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4. All persons may make a testament, unless disabled by, I. Want of discretion. II. Want of free will. III. Criminal conduct Page 496-7

5. Testaments are the legal declaration of a man's intentions, which he wills to be performed after his death. These are, I. Written. II. Nuncupative .... 499, 500

6. An executor is he, to whom a man by his will commits the execution thereof ....... 502

7. Administrators are, I. Durante minore state of an infant executor or administrator; or durante absentia; or pendente lite, H. Cum testamento annexo; when no executor is named, or the executor refuses to act. III. General administrators; in pursuance of the statutes of Edward III, and Henry VIII. IV. Administrators de bonis non; when a former executor or administrator dies without completing his trust . . 503—507

8. The office and duty of executors (and, in many points, of administrators also) are, I. To bury the deceased. II. To prove the will, or take out administration. III. To make an inventory. IV. To collect the goods and chattels. V. To pay debts; observing the rules of priority. VI. To pay legacies, either general or specific; if they be vested, and not lapsed. VII. To distribute the undevised surplus, according to the statute of distributions . 508—520

CORRIGENDA.

Page 72, n. 19, dele the two last lines.

Vol.. II. p. 185, n. column 3, lines 15 and 16, for " it" read "teat;" and line 19, for "concludes*" read " concluded," line 9, column 4, for "it" read " war.''

COMMENTARIES

THE LAWS OF ENGLAND.

BOOK THE SECOND.

OF THE RIGHTS OF THINGS.

CHAPTER I.
OF PROPERTY IN GENERAL.

A HE former book of these Commentaries having treated Rights of things,

. or rights of uo

at large of the jura personarum, or such rights (1) and duties minion,
as are annexed to the persons of men, the objects of our
inquiry in this second book will be the jura rerum, or,
those rights which a man may acquire in and to such ex-
ternal things as are unconnected with his person. These
are what the writers on natural law style the rights of do-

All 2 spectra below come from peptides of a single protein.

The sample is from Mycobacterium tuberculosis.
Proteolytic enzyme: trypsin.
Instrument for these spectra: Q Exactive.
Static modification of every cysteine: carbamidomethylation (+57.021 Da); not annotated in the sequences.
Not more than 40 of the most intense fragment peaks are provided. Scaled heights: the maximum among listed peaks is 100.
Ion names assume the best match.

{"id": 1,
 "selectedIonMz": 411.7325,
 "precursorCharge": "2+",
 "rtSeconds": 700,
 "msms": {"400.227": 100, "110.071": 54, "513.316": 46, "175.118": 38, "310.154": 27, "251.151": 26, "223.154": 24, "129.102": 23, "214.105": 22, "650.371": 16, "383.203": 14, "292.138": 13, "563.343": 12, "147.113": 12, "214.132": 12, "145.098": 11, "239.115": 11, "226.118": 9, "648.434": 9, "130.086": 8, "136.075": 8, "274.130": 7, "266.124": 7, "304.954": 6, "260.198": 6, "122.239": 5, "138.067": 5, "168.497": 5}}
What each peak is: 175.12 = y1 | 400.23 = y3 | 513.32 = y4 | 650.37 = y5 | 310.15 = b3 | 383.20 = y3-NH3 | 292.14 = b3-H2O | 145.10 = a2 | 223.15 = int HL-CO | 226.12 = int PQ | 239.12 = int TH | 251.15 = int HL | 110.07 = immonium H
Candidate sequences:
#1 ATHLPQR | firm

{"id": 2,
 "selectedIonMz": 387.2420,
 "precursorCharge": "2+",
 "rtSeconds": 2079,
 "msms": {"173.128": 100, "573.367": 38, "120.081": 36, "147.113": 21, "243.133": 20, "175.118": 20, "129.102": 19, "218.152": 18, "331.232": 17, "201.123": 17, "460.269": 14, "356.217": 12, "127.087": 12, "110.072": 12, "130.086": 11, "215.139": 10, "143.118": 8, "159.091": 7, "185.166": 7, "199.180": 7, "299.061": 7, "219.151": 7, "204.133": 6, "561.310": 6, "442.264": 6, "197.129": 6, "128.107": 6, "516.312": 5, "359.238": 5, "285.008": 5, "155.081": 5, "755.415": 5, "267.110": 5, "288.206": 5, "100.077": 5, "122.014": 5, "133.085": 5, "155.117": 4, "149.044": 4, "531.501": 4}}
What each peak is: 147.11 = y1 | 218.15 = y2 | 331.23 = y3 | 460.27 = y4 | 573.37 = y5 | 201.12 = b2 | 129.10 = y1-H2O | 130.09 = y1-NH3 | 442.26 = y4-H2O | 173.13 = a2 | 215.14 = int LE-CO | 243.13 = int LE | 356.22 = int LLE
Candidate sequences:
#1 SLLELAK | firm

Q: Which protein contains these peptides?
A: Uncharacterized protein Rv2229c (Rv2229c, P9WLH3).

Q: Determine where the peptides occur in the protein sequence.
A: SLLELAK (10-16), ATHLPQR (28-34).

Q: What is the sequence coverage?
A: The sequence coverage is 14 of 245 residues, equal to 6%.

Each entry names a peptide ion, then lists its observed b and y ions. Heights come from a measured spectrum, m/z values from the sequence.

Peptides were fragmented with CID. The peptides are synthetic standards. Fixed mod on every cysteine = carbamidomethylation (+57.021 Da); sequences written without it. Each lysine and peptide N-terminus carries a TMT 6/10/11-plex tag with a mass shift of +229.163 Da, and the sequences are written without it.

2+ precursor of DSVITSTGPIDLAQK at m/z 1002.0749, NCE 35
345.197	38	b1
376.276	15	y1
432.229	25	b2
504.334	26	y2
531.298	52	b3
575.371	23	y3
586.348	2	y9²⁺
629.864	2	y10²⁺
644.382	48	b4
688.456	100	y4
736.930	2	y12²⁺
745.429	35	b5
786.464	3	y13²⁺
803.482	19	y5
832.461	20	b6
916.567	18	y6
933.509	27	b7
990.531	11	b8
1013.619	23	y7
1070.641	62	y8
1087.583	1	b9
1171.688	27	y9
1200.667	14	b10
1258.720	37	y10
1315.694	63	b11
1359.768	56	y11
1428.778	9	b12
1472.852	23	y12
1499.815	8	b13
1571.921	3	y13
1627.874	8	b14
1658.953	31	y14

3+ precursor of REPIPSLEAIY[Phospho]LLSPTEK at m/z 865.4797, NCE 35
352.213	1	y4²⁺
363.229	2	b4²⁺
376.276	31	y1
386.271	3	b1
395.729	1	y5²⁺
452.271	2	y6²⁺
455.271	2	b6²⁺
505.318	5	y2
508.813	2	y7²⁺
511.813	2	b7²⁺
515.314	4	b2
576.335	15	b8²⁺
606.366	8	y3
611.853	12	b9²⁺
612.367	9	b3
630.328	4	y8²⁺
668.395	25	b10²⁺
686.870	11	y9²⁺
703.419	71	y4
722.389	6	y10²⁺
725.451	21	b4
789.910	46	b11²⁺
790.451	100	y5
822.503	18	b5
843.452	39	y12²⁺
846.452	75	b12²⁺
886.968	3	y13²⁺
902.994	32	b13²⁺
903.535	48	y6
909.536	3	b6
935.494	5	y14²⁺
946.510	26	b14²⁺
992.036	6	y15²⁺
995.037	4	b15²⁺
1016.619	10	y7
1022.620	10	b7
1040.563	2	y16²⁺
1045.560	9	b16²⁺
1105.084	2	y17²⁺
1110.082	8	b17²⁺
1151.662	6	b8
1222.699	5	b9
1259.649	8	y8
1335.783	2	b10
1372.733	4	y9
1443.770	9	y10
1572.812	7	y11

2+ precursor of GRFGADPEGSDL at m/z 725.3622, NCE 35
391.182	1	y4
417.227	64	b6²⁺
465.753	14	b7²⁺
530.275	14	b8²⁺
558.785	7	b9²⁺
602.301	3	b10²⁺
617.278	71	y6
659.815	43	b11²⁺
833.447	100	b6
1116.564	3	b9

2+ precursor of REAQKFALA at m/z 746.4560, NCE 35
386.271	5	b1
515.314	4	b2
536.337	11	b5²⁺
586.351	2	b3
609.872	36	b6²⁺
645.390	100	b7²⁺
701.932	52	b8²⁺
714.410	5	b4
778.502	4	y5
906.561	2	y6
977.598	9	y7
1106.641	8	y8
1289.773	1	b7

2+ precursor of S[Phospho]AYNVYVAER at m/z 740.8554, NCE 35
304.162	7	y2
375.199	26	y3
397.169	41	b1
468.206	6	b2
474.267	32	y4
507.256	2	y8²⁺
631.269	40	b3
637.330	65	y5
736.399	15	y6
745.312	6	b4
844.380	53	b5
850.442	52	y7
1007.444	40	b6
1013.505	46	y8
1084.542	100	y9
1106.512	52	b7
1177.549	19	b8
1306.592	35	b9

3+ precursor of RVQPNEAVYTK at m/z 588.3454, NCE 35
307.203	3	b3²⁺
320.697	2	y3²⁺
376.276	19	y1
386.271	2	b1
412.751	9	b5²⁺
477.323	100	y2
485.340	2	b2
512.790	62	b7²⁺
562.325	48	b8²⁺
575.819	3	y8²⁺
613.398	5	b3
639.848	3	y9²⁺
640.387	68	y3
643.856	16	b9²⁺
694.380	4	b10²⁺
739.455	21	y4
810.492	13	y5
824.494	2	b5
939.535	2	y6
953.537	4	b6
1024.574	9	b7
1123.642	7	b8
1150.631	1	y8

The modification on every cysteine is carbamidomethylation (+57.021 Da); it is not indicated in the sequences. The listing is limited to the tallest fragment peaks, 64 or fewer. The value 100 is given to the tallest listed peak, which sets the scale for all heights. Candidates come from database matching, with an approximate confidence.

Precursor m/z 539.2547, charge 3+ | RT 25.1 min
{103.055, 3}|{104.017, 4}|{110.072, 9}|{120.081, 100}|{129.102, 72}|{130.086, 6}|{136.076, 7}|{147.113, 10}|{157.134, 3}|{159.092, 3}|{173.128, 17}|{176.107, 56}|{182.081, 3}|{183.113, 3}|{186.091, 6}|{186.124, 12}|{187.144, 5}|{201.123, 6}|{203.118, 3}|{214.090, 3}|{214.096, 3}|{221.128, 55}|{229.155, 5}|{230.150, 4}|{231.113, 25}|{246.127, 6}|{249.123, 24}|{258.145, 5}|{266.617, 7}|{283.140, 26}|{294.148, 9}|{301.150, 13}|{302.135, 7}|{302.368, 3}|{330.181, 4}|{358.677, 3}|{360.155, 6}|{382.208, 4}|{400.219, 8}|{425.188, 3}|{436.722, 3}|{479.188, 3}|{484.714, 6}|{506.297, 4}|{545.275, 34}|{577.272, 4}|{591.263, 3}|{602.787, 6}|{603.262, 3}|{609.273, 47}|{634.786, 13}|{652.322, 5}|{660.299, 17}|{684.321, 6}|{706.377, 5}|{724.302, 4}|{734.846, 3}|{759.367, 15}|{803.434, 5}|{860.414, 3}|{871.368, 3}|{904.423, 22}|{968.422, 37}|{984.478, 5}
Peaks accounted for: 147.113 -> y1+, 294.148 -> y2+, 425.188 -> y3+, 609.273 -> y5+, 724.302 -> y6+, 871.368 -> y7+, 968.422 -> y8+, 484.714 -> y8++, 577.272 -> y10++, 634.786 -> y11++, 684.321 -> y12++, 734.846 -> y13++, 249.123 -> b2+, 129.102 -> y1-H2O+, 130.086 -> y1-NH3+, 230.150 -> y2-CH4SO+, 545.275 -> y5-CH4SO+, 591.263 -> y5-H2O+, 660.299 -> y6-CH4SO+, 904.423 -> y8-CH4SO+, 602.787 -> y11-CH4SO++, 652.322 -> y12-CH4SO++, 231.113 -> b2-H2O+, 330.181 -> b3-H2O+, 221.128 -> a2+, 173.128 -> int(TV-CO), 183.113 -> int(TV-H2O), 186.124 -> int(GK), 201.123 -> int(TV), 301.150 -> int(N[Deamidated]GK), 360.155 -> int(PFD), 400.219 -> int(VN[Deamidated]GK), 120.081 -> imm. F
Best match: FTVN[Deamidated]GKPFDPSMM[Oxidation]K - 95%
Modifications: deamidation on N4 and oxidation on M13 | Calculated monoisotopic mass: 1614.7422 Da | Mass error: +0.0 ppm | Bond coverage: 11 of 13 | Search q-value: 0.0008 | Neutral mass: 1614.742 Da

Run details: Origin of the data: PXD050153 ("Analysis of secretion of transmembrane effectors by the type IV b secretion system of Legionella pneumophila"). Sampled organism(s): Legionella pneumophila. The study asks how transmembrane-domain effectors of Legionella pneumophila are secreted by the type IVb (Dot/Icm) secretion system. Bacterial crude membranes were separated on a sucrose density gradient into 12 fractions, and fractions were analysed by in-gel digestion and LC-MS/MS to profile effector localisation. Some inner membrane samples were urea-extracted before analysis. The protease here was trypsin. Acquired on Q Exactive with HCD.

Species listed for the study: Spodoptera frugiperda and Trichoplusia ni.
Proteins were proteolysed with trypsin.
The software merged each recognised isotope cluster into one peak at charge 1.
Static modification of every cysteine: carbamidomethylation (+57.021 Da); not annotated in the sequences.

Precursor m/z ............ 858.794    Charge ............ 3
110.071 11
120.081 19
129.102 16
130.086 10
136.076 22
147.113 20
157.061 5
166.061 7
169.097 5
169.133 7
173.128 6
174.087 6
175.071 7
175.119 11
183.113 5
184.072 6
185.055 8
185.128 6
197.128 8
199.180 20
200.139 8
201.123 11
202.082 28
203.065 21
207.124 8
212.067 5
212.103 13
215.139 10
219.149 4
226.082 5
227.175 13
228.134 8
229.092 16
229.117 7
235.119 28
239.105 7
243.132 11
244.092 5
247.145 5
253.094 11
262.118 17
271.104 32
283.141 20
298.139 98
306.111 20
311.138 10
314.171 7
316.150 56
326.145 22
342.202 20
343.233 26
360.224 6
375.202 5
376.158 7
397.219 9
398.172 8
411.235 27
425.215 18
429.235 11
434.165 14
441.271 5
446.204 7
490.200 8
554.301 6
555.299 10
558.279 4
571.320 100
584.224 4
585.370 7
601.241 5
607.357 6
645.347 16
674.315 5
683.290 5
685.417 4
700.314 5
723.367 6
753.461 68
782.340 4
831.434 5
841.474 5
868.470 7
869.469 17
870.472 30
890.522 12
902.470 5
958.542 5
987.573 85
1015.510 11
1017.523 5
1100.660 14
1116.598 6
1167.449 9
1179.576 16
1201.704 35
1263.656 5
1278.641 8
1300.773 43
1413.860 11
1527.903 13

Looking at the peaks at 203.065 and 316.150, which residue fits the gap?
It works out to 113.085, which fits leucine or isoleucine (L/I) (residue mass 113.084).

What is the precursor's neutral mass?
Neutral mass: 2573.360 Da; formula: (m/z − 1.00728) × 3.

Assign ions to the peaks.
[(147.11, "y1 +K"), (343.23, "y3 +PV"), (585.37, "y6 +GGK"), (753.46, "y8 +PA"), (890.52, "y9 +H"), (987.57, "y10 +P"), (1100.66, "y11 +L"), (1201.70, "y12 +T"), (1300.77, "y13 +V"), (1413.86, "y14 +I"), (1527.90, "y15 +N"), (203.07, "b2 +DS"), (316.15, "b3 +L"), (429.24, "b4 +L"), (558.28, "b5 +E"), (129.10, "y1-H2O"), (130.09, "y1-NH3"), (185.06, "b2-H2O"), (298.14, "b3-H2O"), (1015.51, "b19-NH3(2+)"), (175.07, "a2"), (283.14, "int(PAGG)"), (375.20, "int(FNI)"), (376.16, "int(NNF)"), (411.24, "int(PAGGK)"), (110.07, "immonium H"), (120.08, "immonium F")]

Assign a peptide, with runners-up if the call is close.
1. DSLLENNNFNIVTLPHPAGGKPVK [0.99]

minion, or property; concerning the nature and original

r—■ ~■

(1) The Latin word ju», one pri- who begin their works with definition,

Mary signification of which is held would have done better if they had

to be properly expressed by our Eng- proceeded more philomphico, and had

lish word right, is " an equivocal term, distinguished before they defined."

standing for many senses, according (Elem. Civ. L. 40.) If the observa

to its different use. Some lawyers tion just cited from Dr. Taylor be

reckon up near forty; whence it fol- sound, it must be strictly applicable

lows that Justinian and his lawyers, here.

VOL. II. 11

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of which I shall first premise a few observations, before I proceed to distribute and consider its several objects.

*There is nothing which so generally strikes the imagination, and engages the affections of mankind, as the right of property; or that sole and despotic dominion which one man claims and exercises over the external things of the world, in total exclusion of the right of any other individual in the universe. And yet there are very few, that will give themselves the trouble to consider the original and foundation of this right (2). Pleased as we are with the possession, we seem afraid to look back to the means by which it was acquired, as if fearful of some defect in our title; or at best

(2) our author himself instructs us, in the subsequent pages of this chapter, that the right or rule which assigns to an individual exclusive dominion over particular possessions, is not to be inferred in every instance by the same process of reasoning. He tells us, that "when mankind increased in number, craft,and ambition, it became necessary to entertain conceptions of permanent dominion, and to appropriate to individuals not the immediate use only, but the very substance of the thing to be used. Otherwise innumerable tumults must have arisen, and the good order of the world must have been continually broken and disturbed." Again, he says with respect to moveables, that "bodily labour, bestowed upon any subject which before lay in common to all men, is universally allowed to give the fairest and most reasonable title to an exclusive property therein." Subsequently he tells us, " agriculture, by a regular connexion and consequence, introduced and established the idea of a more permanent property in the soil than had hitherto been receivedandadopted. Had not a separate property in lands as well as moveables been vested in some individuals, the world must have continued a forest, and men have been mere animals of prey." He then repeats, that'' necessity begat property," and adds, that "although the writers on natural law have arrived at the same result by various courses, still, it is agreed upon all hands, that occupancy gave the original right to the